Sciatic nerve pain that travels down from the lower back into the buttock and leg, commonly known as sciatica, can cause distressing symptoms, affecting the activities of daily life. When self-care and at-home remedies are ineffective, you may want to consider taking medications to relieve your sciatica symptoms.

Read more about Sciatica Symptoms

The first-line treatment for sciatica usually consists of nonsurgical methods that can typically be used at home and do not need a doctor’s prescription. Watch: Sciatica Treatment Video

If you’re overwhelmed by the myriad choices of pain-relieving medications, here’s a guide to help you understand which drugs work best to relieve sciatic nerve pain.

Over-the-counter medications for relieving sciatica pain

Several over-the-counter (OTC) medications may provide sciatica pain relief. If you have other medical conditions, such as stomach, heart, or kidney problems, it’s a good idea to consult with your doctor before taking any medication to reduce the risk of side effects.

Oral medications may reduce inflammation
Non-steroidal anti-inflammatory drugs (NSAIDs), such as ibuprofen and naproxen help reduce inflammation in the body, providing pain-relieving effects.1,2 If the OTC dosage does not improve your sciatica symptoms, check with your doctor if a prescription-strength is suitable for you.

NSAIDs are typically not recommended for patients with underlying medical conditions, such as chronic kidney disease.3 These drugs are known to irritate the tissues in the stomach, so they are always advised to be taken with food.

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Topical medications may provide immediate, localized pain relief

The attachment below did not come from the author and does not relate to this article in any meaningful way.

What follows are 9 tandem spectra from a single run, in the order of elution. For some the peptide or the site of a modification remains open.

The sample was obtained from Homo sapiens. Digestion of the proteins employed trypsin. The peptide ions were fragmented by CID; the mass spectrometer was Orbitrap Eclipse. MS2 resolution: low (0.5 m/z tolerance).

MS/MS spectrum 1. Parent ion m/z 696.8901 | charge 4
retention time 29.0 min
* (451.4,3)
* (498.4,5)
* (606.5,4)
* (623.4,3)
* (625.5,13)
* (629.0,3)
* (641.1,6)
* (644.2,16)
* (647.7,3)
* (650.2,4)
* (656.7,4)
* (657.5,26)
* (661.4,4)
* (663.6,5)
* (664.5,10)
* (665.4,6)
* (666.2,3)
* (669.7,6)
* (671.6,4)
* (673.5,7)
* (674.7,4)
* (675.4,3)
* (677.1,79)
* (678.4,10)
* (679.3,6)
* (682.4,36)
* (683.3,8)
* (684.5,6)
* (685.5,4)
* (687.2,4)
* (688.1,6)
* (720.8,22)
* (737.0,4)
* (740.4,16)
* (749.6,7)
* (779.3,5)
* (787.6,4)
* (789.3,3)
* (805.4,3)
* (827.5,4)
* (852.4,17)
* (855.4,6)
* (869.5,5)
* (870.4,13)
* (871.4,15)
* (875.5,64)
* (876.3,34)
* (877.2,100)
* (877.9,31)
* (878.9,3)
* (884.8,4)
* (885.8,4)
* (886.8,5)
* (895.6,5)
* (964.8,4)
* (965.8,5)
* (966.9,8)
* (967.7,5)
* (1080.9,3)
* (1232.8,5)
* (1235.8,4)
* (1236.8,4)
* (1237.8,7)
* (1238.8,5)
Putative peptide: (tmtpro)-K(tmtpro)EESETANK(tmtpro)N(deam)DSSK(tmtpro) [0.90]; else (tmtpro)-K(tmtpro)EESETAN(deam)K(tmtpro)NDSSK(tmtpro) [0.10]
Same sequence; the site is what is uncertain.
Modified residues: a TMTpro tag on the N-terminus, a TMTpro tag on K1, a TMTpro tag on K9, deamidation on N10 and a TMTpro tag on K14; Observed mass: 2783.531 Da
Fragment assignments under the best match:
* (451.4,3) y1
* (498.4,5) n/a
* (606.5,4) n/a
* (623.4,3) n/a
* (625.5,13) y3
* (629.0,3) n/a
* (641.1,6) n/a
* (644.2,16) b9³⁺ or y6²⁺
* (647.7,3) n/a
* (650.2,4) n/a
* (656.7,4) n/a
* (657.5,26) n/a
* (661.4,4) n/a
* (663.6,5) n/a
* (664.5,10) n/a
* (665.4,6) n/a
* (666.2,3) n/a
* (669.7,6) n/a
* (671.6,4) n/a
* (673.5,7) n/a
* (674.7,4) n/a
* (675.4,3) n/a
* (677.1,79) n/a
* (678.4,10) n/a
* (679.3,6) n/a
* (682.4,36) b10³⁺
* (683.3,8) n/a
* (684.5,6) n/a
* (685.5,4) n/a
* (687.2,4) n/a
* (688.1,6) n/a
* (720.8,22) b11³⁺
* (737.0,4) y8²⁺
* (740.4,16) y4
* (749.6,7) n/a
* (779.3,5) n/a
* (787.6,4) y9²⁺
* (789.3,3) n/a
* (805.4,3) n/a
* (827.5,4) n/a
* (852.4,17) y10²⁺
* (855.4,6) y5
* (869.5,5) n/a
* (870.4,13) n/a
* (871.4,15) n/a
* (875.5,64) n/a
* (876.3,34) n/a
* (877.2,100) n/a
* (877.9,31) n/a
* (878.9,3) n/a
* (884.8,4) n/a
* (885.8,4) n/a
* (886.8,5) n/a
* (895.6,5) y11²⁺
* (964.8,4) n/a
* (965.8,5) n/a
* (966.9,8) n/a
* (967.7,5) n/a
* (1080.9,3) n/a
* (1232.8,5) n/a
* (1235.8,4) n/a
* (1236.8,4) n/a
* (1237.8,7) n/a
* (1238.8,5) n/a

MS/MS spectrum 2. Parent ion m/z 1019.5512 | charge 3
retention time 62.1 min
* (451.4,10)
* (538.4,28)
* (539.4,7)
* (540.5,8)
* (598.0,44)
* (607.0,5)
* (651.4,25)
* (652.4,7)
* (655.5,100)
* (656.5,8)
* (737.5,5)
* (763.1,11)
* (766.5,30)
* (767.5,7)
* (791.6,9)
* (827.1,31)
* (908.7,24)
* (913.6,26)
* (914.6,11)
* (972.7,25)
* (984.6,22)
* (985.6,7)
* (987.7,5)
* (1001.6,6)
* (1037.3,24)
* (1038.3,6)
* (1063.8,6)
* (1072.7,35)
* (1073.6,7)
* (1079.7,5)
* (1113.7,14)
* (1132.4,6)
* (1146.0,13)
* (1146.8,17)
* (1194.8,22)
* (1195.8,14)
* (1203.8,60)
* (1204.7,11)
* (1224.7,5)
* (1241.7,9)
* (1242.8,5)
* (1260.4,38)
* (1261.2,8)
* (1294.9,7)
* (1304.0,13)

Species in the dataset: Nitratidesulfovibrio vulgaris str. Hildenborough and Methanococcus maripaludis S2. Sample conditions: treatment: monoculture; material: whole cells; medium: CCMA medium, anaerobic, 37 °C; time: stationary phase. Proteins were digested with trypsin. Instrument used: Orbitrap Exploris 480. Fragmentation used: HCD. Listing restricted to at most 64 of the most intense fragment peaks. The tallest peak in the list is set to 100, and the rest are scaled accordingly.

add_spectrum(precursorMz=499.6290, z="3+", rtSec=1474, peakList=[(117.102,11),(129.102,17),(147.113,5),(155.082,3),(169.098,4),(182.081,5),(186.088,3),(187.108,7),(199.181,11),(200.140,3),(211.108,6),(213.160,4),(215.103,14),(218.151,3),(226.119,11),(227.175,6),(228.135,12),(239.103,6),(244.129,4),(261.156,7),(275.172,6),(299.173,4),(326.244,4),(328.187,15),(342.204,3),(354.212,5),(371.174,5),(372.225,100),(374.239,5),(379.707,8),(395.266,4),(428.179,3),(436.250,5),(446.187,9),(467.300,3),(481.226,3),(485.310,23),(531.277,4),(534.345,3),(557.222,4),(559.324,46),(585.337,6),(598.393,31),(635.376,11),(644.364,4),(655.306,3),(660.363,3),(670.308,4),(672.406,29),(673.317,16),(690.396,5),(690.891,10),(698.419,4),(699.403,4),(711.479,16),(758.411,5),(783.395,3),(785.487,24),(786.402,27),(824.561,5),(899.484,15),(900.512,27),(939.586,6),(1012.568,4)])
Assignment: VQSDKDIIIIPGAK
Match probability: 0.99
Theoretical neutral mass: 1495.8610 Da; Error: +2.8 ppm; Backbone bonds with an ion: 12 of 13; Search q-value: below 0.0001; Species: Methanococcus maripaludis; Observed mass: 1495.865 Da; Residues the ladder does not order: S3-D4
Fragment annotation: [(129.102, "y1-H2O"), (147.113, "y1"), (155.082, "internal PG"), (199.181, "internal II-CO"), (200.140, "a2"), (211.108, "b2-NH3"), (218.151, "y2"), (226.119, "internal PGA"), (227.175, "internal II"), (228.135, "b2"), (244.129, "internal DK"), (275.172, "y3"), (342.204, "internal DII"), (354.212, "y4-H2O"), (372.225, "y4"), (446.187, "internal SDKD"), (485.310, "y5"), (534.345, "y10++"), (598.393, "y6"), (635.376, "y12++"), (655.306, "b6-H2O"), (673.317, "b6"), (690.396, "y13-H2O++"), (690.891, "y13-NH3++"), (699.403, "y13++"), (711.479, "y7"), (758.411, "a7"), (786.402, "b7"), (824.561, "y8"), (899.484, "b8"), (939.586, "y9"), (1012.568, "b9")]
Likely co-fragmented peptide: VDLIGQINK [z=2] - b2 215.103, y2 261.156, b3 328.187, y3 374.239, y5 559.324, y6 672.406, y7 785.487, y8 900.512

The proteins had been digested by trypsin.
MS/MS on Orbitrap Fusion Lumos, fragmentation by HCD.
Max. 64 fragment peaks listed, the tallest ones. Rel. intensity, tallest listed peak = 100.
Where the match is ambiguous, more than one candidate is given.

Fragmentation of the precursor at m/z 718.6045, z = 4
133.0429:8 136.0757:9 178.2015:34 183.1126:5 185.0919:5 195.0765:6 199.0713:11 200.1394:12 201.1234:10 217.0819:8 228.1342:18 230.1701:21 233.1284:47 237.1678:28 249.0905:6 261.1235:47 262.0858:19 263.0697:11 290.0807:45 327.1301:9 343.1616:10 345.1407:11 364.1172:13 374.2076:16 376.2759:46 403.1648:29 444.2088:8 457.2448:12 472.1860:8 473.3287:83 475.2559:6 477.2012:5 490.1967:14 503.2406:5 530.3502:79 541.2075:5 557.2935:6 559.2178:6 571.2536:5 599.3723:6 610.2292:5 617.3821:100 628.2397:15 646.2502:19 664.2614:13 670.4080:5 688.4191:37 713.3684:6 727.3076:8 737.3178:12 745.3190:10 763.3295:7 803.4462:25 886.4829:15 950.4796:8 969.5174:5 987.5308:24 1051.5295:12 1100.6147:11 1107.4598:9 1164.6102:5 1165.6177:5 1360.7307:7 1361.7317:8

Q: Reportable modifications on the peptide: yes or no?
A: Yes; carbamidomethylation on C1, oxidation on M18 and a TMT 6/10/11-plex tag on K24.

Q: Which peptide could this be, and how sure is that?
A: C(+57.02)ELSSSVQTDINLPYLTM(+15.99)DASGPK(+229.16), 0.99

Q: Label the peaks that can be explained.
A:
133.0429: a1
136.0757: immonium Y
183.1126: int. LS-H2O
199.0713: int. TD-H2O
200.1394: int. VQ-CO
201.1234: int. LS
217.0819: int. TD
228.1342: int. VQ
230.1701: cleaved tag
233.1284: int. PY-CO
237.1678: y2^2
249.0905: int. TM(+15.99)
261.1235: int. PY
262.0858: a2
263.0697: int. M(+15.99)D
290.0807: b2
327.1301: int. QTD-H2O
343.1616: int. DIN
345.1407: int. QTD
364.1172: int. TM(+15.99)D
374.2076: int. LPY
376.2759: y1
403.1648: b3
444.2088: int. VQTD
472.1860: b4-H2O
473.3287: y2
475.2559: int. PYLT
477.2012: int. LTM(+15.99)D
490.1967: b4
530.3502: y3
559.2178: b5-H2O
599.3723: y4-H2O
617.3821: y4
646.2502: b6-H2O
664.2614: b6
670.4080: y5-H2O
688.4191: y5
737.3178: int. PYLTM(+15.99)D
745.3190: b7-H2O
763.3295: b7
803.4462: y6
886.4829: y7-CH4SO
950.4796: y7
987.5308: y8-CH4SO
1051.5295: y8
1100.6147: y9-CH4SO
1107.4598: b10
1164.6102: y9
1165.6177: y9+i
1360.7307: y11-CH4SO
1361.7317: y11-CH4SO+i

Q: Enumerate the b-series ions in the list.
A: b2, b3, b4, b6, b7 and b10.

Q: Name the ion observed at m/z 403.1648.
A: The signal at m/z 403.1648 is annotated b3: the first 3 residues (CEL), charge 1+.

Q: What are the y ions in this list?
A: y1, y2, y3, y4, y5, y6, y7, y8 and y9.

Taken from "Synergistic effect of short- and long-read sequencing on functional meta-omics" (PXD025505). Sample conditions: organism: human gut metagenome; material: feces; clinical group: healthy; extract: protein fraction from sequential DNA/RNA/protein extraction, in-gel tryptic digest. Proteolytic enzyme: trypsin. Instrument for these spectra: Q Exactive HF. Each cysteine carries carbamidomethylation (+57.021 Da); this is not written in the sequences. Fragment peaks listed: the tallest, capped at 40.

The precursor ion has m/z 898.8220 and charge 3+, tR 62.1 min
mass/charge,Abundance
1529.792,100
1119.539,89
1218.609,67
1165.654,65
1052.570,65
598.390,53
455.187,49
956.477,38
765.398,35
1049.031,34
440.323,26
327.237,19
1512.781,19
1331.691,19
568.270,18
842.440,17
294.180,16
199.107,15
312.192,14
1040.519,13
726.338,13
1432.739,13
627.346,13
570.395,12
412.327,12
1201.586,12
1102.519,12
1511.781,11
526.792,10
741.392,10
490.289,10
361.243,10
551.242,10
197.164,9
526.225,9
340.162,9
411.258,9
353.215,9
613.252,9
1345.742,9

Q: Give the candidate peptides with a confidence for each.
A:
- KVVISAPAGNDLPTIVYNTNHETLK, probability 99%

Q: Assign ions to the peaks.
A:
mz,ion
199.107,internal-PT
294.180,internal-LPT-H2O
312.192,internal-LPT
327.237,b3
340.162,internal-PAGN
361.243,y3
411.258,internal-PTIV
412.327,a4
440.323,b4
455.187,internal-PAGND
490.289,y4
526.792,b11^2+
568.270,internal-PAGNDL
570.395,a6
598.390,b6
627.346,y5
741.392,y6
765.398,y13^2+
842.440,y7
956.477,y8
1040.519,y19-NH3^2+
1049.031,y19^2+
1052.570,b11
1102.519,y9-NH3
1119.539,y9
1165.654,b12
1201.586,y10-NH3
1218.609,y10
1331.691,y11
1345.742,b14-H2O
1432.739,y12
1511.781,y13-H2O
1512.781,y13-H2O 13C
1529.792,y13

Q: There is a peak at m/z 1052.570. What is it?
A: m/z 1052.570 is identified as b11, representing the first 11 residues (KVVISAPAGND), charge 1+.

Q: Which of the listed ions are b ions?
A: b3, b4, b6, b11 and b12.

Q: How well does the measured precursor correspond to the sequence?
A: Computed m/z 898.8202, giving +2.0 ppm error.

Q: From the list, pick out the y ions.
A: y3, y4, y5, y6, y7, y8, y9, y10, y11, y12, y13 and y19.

Several ointments, gels, and creams can help relieve nerve pain by altering the blood flow, reducing inflammation, and creating a numbing effect. Common topical medications that may help relieve sciatica include preparations of4:

  • Methyl salicylate
  • Menthol
  • Trolamine salicylate
  • Capsaicin
  • Camphor
  • Cannabidiol (CBD)

Since topical medications act locally, they may provide immediate pain relief. Some preparations may cause skin irritation, so trying out a small amount initially is recommended.

See Understanding CBD (Cannabidiol) for Back Pain

Medicated patches may provide extended pain relief
Adhesive patches containing lidocaine, a local anesthetic medication, can be worn inside your clothing and may provide a continuous numbing effect, reducing sciatica pain.

Tips to use topical medication to relieve sciatica pain

Sciatica pain originates in your lower spine and travels down your sciatic nerve into your thigh and leg.

  • When you use topical medication, apply the cream/gel or lidocaine patch to your rear pelvis—where your sciatic nerve roots are located.
  • Treating this area, rather than your thigh or calf where the pain may be more, will help control and numb the pain at its origin and also calm the nearby nerves.

When you experience pain relief after using topical medication, try to perform simple lower back stretches. Stretches and targeted exercises can help prevent sciatica from recurring, by relieving the sciatic nerve compression, strengthening your tissues, and improving the flexibility in your lower back.

Prescription medications for sciatica pain relief

If OTC medications do not provide relief from your sciatica symptoms, talk to your doctor about prescription medications.

  • They may be prescribed for a short period (2 to 6 weeks) when OTC medications fail and before more invasive treatments, such as epidural steroid injections, are tried.
  • The use of these medications may be considered controversial among some doctors due to their potential side effects or lack of proven effectiveness.